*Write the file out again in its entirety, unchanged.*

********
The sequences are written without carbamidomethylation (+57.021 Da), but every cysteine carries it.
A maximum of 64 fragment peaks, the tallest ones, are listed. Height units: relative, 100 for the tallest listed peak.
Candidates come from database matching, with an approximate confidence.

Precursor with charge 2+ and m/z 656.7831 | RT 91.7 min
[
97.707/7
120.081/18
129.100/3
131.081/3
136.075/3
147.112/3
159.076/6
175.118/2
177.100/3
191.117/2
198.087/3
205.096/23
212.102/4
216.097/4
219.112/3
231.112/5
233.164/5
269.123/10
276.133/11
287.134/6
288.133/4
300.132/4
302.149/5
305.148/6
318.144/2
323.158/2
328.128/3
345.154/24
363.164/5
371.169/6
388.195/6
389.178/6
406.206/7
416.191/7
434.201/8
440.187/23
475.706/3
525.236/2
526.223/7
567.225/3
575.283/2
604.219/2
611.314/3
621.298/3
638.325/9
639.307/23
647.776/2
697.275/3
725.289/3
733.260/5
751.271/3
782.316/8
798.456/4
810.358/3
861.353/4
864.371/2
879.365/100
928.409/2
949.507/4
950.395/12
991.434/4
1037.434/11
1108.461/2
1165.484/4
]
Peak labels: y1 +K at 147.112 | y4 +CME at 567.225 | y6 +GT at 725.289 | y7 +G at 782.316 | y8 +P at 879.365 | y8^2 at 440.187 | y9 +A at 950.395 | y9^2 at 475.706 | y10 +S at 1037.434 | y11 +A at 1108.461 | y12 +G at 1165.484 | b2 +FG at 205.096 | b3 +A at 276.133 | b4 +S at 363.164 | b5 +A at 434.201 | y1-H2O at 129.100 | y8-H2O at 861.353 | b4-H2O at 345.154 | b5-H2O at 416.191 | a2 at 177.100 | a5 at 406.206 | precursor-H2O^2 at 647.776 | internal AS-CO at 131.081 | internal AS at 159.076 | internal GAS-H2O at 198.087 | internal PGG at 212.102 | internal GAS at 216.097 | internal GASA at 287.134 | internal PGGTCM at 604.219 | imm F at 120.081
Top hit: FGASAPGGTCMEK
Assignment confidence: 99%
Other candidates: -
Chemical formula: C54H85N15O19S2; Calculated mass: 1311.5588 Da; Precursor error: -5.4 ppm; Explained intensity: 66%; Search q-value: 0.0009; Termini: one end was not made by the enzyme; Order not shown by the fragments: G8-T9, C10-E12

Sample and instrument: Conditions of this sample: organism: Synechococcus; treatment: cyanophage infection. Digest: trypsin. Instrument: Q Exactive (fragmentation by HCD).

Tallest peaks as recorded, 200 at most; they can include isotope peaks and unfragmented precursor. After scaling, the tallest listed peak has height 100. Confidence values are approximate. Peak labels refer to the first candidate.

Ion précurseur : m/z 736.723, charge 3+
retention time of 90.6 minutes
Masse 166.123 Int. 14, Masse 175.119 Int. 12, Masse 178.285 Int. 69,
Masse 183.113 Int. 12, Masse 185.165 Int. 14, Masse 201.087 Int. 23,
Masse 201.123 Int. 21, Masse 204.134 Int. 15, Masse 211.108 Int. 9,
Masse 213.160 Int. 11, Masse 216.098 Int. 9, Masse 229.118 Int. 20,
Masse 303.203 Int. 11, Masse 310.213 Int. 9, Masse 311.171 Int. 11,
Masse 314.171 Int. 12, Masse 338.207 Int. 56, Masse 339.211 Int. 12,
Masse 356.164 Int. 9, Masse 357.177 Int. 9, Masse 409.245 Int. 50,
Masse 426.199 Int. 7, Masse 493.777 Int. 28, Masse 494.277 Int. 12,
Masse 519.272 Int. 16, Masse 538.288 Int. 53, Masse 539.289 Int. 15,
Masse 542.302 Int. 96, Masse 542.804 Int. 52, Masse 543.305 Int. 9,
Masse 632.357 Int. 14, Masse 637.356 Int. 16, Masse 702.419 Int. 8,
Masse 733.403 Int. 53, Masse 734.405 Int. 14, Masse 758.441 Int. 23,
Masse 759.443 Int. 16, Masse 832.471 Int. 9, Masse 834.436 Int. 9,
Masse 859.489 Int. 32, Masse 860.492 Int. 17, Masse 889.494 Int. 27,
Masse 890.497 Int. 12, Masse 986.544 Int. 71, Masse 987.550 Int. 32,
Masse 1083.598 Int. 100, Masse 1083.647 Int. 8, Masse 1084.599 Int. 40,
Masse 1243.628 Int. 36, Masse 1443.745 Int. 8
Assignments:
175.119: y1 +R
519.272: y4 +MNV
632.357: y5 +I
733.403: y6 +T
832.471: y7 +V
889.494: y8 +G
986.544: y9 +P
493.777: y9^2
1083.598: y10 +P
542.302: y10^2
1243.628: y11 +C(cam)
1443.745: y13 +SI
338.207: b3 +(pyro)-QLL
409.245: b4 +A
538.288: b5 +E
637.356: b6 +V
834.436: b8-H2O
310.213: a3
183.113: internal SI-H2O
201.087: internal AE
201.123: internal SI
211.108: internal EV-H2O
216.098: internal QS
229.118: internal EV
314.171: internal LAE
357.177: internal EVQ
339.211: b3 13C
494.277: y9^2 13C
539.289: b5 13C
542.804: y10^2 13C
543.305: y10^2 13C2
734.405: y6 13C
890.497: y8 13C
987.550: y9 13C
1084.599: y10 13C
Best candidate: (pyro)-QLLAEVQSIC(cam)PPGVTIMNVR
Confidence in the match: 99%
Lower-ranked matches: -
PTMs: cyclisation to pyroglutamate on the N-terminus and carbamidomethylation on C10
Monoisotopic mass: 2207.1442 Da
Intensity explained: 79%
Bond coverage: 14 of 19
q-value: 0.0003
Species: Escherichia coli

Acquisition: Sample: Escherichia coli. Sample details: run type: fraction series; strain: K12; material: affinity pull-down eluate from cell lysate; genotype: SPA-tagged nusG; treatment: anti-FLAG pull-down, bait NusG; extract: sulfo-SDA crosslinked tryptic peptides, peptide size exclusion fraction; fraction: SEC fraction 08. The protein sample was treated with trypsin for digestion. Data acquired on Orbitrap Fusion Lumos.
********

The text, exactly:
The sequences are written without carbamidomethylation (+57.021 Da), but every cysteine carries it.
A maximum of 64 fragment peaks, the tallest ones, are listed. Height units: relative, 100 for the tallest listed peak.
Candidates come from database matching, with an approximate confidence.

Precursor with charge 2+ and m/z 656.7831 | RT 91.7 min
[
97.707/7
120.081/18
129.100/3
131.081/3
136.075/3
147.112/3
159.076/6
175.118/2
177.100/3
191.117/2
198.087/3
205.096/23
212.102/4
216.097/4
219.112/3
231.112/5
233.164/5
269.123/10
276.133/11
287.134/6
288.133/4
300.132/4
302.149/5
305.148/6
318.144/2
323.158/2
328.128/3
345.154/24
363.164/5
371.169/6
388.195/6
389.178/6
406.206/7
416.191/7
434.201/8
440.187/23
475.706/3
525.236/2
526.223/7
567.225/3
575.283/2
604.219/2
611.314/3
621.298/3
638.325/9
639.307/23
647.776/2
697.275/3
725.289/3
733.260/5
751.271/3
782.316/8
798.456/4
810.358/3
861.353/4
864.371/2
879.365/100
928.409/2
949.507/4
950.395/12
991.434/4
1037.434/11
1108.461/2
1165.484/4
]
Peak labels: y1 +K at 147.112 | y4 +CME at 567.225 | y6 +GT at 725.289 | y7 +G at 782.316 | y8 +P at 879.365 | y8^2 at 440.187 | y9 +A at 950.395 | y9^2 at 475.706 | y10 +S at 1037.434 | y11 +A at 1108.461 | y12 +G at 1165.484 | b2 +FG at 205.096 | b3 +A at 276.133 | b4 +S at 363.164 | b5 +A at 434.201 | y1-H2O at 129.100 | y8-H2O at 861.353 | b4-H2O at 345.154 | b5-H2O at 416.191 | a2 at 177.100 | a5 at 406.206 | precursor-H2O^2 at 647.776 | internal AS-CO at 131.081 | internal AS at 159.076 | internal GAS-H2O at 198.087 | internal PGG at 212.102 | internal GAS at 216.097 | internal GASA at 287.134 | internal PGGTCM at 604.219 | imm F at 120.081
Top hit: FGASAPGGTCMEK
Assignment confidence: 99%
Other candidates: -
Chemical formula: C54H85N15O19S2; Calculated mass: 1311.5588 Da; Precursor error: -5.4 ppm; Explained intensity: 66%; Search q-value: 0.0009; Termini: one end was not made by the enzyme; Order not shown by the fragments: G8-T9, C10-E12

Sample and instrument: Conditions of this sample: organism: Synechococcus; treatment: cyanophage infection. Digest: trypsin. Instrument: Q Exactive (fragmentation by HCD).

Tallest peaks as recorded, 200 at most; they can include isotope peaks and unfragmented precursor. After scaling, the tallest listed peak has height 100. Confidence values are approximate. Peak labels refer to the first candidate.

Ion précurseur : m/z 736.723, charge 3+
retention time of 90.6 minutes
Masse 166.123 Int. 14, Masse 175.119 Int. 12, Masse 178.285 Int. 69,
Masse 183.113 Int. 12, Masse 185.165 Int. 14, Masse 201.087 Int. 23,
Masse 201.123 Int. 21, Masse 204.134 Int. 15, Masse 211.108 Int. 9,
Masse 213.160 Int. 11, Masse 216.098 Int. 9, Masse 229.118 Int. 20,
Masse 303.203 Int. 11, Masse 310.213 Int. 9, Masse 311.171 Int. 11,
Masse 314.171 Int. 12, Masse 338.207 Int. 56, Masse 339.211 Int. 12,
Masse 356.164 Int. 9, Masse 357.177 Int. 9, Masse 409.245 Int. 50,
Masse 426.199 Int. 7, Masse 493.777 Int. 28, Masse 494.277 Int. 12,
Masse 519.272 Int. 16, Masse 538.288 Int. 53, Masse 539.289 Int. 15,
Masse 542.302 Int. 96, Masse 542.804 Int. 52, Masse 543.305 Int. 9,
Masse 632.357 Int. 14, Masse 637.356 Int. 16, Masse 702.419 Int. 8,
Masse 733.403 Int. 53, Masse 734.405 Int. 14, Masse 758.441 Int. 23,
Masse 759.443 Int. 16, Masse 832.471 Int. 9, Masse 834.436 Int. 9,
Masse 859.489 Int. 32, Masse 860.492 Int. 17, Masse 889.494 Int. 27,
Masse 890.497 Int. 12, Masse 986.544 Int. 71, Masse 987.550 Int. 32,
Masse 1083.598 Int. 100, Masse 1083.647 Int. 8, Masse 1084.599 Int. 40,
Masse 1243.628 Int. 36, Masse 1443.745 Int. 8
Assignments:
175.119: y1 +R
519.272: y4 +MNV
632.357: y5 +I
733.403: y6 +T
832.471: y7 +V
889.494: y8 +G
986.544: y9 +P
493.777: y9^2
1083.598: y10 +P
542.302: y10^2
1243.628: y11 +C(cam)
1443.745: y13 +SI
338.207: b3 +(pyro)-QLL
409.245: b4 +A
538.288: b5 +E
637.356: b6 +V
834.436: b8-H2O
310.213: a3
183.113: internal SI-H2O
201.087: internal AE
201.123: internal SI
211.108: internal EV-H2O
216.098: internal QS
229.118: internal EV
314.171: internal LAE
357.177: internal EVQ
339.211: b3 13C
494.277: y9^2 13C
539.289: b5 13C
542.804: y10^2 13C
543.305: y10^2 13C2
734.405: y6 13C
890.497: y8 13C
987.550: y9 13C
1084.599: y10 13C
Best candidate: (pyro)-QLLAEVQSIC(cam)PPGVTIMNVR
Confidence in the match: 99%
Lower-ranked matches: -
PTMs: cyclisation to pyroglutamate on the N-terminus and carbamidomethylation on C10
Monoisotopic mass: 2207.1442 Da
Intensity explained: 79%
Bond coverage: 14 of 19
q-value: 0.0003
Species: Escherichia coli

Acquisition: Sample: Escherichia coli. Sample details: run type: fraction series; strain: K12; material: affinity pull-down eluate from cell lysate; genotype: SPA-tagged nusG; treatment: anti-FLAG pull-down, bait NusG; extract: sulfo-SDA crosslinked tryptic peptides, peptide size exclusion fraction; fraction: SEC fraction 08. The protein sample was treated with trypsin for digestion. Data acquired on Orbitrap Fusion Lumos.